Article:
Bullies: great advice
What if you encounter bullies in school and you want to do something to change that? Little eleven-year-old Ciro Ortiz wondered about that for some time. But he found a solution. He set up a table and chair in the New York City subway and gave advice to others. He charged $2. per session to share his views. Don’t you think he could write an educational kid’s book about his experiences?
“It’s a good way to give back and make money,” the 11-year-old told The Post.
“One recent afternoon, a couple stopped by Ciro’s card table for some marital counseling. The husband was unhappy that his wife had recently gone vegan.
“I told him that she didn’t get mad at him for eating meat,” Ciro said. “She likes to eat what she wants and he likes to eat whatever he wants so they’re just gonna have to deal with it.”
Personally, I think Ciro gave that couple some practical advice. He said the most common problem he encounters is “People having trouble dealing with change.” Here’s what he said about that subject:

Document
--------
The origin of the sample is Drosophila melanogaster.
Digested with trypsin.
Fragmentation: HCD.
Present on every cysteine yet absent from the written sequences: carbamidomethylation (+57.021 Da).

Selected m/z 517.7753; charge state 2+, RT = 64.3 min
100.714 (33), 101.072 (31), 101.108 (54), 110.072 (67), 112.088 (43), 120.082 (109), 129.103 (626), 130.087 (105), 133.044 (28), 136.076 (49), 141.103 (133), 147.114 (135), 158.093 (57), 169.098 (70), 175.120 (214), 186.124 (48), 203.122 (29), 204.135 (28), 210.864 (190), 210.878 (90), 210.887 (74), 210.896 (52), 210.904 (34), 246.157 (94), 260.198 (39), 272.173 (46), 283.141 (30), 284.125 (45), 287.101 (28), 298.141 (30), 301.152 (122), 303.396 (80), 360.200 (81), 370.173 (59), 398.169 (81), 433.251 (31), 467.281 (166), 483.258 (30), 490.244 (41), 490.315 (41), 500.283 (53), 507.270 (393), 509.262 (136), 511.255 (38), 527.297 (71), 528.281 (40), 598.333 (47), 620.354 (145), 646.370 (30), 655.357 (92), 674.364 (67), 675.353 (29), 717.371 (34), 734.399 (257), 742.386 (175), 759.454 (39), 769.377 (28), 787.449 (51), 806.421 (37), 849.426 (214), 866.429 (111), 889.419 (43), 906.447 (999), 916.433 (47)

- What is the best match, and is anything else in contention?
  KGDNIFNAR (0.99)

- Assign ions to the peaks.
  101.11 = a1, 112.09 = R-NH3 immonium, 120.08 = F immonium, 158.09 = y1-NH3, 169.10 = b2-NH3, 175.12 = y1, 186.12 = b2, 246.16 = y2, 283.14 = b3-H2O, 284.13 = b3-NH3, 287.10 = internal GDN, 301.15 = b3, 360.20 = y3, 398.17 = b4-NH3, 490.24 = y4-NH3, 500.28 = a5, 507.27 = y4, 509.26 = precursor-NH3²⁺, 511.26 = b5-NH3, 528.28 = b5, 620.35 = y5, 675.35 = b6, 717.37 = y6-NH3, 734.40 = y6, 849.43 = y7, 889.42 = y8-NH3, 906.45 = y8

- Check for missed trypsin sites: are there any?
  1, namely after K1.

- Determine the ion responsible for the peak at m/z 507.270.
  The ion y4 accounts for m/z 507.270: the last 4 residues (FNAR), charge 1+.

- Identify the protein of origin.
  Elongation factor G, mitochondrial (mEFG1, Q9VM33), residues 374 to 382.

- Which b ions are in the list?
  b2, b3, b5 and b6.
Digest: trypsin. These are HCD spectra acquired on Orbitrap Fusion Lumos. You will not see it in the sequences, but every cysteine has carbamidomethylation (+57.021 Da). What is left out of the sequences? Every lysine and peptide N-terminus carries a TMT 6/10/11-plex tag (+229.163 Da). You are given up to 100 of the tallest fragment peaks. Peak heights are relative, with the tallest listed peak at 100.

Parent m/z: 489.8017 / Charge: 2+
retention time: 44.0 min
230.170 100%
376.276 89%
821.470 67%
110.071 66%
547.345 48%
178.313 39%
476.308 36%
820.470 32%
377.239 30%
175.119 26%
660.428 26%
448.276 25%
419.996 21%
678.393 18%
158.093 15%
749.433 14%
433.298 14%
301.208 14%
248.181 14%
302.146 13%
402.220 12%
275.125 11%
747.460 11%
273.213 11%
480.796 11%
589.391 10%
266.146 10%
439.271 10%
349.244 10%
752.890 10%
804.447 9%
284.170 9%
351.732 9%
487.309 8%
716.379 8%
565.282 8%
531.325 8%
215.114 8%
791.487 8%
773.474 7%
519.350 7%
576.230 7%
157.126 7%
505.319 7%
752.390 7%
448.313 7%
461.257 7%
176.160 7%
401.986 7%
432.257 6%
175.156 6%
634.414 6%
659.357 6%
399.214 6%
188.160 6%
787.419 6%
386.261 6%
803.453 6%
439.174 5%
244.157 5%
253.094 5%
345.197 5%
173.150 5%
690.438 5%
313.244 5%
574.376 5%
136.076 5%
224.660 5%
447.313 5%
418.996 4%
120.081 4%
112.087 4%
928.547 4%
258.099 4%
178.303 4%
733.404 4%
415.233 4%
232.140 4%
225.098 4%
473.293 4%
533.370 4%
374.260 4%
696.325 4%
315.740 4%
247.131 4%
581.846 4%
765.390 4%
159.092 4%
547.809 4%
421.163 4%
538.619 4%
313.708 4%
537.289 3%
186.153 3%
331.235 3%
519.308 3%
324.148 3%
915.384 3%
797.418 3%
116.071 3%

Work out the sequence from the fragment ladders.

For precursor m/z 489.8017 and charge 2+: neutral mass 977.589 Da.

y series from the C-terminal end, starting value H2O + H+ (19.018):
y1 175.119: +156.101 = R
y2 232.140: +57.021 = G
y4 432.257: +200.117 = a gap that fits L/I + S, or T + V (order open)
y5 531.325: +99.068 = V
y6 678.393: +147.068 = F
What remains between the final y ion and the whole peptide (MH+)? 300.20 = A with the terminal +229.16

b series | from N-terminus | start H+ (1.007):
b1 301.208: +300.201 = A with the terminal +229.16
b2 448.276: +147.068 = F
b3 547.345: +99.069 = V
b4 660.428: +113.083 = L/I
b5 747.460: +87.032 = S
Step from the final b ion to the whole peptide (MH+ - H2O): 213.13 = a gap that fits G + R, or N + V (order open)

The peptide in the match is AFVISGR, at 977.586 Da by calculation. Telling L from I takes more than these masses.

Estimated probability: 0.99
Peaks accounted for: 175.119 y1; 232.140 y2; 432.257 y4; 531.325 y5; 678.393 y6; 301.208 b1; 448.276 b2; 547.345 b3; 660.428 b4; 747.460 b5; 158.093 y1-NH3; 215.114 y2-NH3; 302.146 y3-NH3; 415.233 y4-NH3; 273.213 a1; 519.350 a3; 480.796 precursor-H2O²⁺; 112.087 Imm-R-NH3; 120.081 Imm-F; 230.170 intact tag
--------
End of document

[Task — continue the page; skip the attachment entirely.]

“We have to accept [change]. It’s going to happen — it’s always going to happen. Life is always changing.”
Ciro’s counseling sessions have built his self-esteem. Here’s what his mom said:
“Ciro is really sensitive and he’s had a hard time,” his mother, Jasmine, a 35-year-old poet, told The Post. “The first day he was out there [on the subway platform, giving counseling], he was very nervous and unsure of himself . . . A few Sundays later he’s come back saying, ‘I’ve met so many wonderful people. I’m gonna end up having so many friends.’ ”
His dad continued;
“He’s always been much more mature than whatever grade he was in,” added his father, Adam Ortiz.
Because of Ciro’s counseling services, you might think he wants to be a psychologist. But, he wants to be a video programmer instead. I feel Ciro will be successful at any career he chooses. He’s a young man with incredible wisdom. How did he get it? Here are Ciro’s thoughts on that;
Ciro “Thinks he got his wisdom from his parents, who have always encouraged him to be kind to everyone and to pursue his dreams — even if it means that they have to spend their Sundays hanging out in a subway station as Ciro works.”
Wouldn’t it be wonderful if more people developed strategies against bullies? I met them in school too and it can be intimidating. But my mom said kids who are bullies were never taught how to treat people. Isn’t that sad?Then I felt sorry for the kids. Don’t you think it’s best to treat people the way you’d like to be treated? Try to imagine yourself in the other person’s situation. What would you do and say?
For more on Ciro’s story, please click this link:
copyright 2016: Deanie Humphrys-Dunne